© 2023 Connecticut Public

FCC Public Inspection Files:
WEDH · WEDN · WEDW · WEDY · WNPR
WPKT · WRLI-FM · WEDW-FM · Public Files Contact
Play Live Radio
Next Up:
0:00
0:00
Available On Air Stations

Closing Statements End In Trial Over Holding Companies Liable For Opioid Crisis

AILSA CHANG, HOST:

Communities around the country are watching a landmark federal opioid trial in West Virginia, where closing arguments wrapped up just this afternoon. The trial is expected to help establish how much drug companies will have to pay nationwide for their role in the deadly opioid crisis. NPR's Brian Mann is in Charleston and joins us now.

Hey, Brian.

BRIAN MANN, BYLINE: Hey, Ailsa.

CHANG: So remind us - why are the stakes so high in this particular trial?

MANN: Well, you know, this case involves some untested legal arguments about whether corporations that got into the opioid business - and this includes some of the biggest companies in the U.S. - whether they can be held liable now for helping to clean up an opioid epidemic that's killed more than 500,000 Americans. And if they are on the hook, the payouts could be enormous. The communities involved in this test case, the small city of Huntington and surrounding Cabell County, W.Va., they're asking for more than $2.5 billion in damages. Multiply that by all the communities ravaged by opioids that have filed lawsuits all over the country, and that's a lot of risk for these companies.

CHANG: A huge risk. OK, so meanwhile, as this trial is ending, there is a national settlement on the table, right?

MANN: That's right. And these companies - AmerisourceBergen, Cardinal Health and McKesson - they've agreed to pay $21 billion to states and local governments that sign on to the deal. Joe Rice, with the firm Motley Rice, helped negotiate the settlement. And he says the outcome of this West Virginia trial could really shape whether officials take that offer or decide to keep fighting in court.

JOE RICE: People are going to watch what happens in Huntington and Cabell. Huntington and Cabell are one of the hardest hit areas in the country, so everybody will have to measure the facts they have to put forward in what they decide to do through the settlement process or through a trial.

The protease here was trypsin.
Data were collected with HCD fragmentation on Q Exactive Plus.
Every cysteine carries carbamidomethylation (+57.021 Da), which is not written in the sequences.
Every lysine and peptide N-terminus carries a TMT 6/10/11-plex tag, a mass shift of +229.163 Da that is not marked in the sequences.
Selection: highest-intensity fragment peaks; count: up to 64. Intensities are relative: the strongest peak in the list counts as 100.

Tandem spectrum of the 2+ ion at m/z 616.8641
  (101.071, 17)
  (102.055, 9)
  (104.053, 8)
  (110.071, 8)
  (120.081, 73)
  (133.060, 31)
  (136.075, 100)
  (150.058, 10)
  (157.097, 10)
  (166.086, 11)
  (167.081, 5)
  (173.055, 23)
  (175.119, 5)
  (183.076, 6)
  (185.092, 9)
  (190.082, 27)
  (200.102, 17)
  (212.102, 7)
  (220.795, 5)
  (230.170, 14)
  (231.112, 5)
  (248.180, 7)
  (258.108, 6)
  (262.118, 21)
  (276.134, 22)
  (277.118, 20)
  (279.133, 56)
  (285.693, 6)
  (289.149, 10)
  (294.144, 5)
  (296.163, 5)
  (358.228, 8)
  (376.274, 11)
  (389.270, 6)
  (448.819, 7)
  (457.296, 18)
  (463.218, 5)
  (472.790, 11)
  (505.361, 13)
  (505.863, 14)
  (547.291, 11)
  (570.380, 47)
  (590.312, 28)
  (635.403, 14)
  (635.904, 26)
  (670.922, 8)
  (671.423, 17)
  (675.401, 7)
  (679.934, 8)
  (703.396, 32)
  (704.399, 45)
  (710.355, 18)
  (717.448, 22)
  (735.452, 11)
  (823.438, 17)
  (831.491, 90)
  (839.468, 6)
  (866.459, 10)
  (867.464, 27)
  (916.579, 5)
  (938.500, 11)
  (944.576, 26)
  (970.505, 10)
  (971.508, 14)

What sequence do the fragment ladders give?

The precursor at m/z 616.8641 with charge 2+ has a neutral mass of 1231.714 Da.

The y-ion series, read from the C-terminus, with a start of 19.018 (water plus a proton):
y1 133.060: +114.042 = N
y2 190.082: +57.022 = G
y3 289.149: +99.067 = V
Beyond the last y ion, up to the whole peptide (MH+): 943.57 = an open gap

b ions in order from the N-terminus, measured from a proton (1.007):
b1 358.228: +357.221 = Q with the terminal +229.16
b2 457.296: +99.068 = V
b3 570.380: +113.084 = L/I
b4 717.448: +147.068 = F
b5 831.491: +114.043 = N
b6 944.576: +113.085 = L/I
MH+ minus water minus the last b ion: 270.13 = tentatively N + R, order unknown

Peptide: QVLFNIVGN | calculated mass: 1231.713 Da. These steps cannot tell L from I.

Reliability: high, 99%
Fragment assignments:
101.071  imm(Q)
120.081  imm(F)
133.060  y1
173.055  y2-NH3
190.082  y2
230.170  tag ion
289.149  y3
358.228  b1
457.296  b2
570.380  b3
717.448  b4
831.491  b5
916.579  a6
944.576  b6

MANN: So, again, this reckoning over the opioid epidemic - this case in West Virginia - it could really shape what comes next.

CHANG: Right. OK, well, as we mentioned, closing arguments wrapped up today. What did each side say to make their cases?

MANN: So attorneys representing this community, Huntington and Cabell County, they told a powerful story about how these drug wholesalers shipped 81 million pills to this one area. It's a population of fewer than 100,000 people. They say the companies acted recklessly and really contributed to this epidemic of addiction. Public health officials say 1 in 10 people are now opioid-dependent, more than 2,000 children in this small community diagnosed with developmental damage linked to opioids. So the legal arguments laid out in court during this trial were highly technical, Ailsa. But, behind that, there was a real sense of outrage at what these companies allegedly did.

CHANG: And what do the companies have to say about that, about what they did or did not do?

MANN: In the past, some of these firms have offered apologies, especially for some of their internal emails, where they sounded really cavalier about the opioid crisis. At times, corporate executives joked about people with addiction. But in court today, they told a very different story. Their attorneys said they had no fault at all and acted reasonably and properly with all of these opioid shipments. They point out all their drug shipments involved legal prescriptions written by doctors delivered to licensed pharmacies. Basically, they say if someone is at fault for creating this tsunami of pain pills, it's not them. So now the federal judge in this case, David Faber, is going to have to decide whether there is any accountability for these companies or whether the law effectively shelters them now from liability.

CHANG: That is NPR's Brian Mann in Charleston, W.Va.

Thank you, Brian.

MANN: Thank you, Ailsa. Transcript provided by NPR, Copyright NPR.

Stand up for civility

This news story is funded in large part by Connecticut Public’s Members — listeners, viewers, and readers like you who value fact-based journalism and trustworthy information.

We hope their support inspires you to donate so that we can continue telling stories that inform, educate, and inspire you and your neighbors. As a community-supported public media service, Connecticut Public has relied on donor support for more than 50 years.

Your donation today will allow us to continue this work on your behalf. Give today at any amount and join the 50,000 members who are building a better—and more civil—Connecticut to live, work, and play.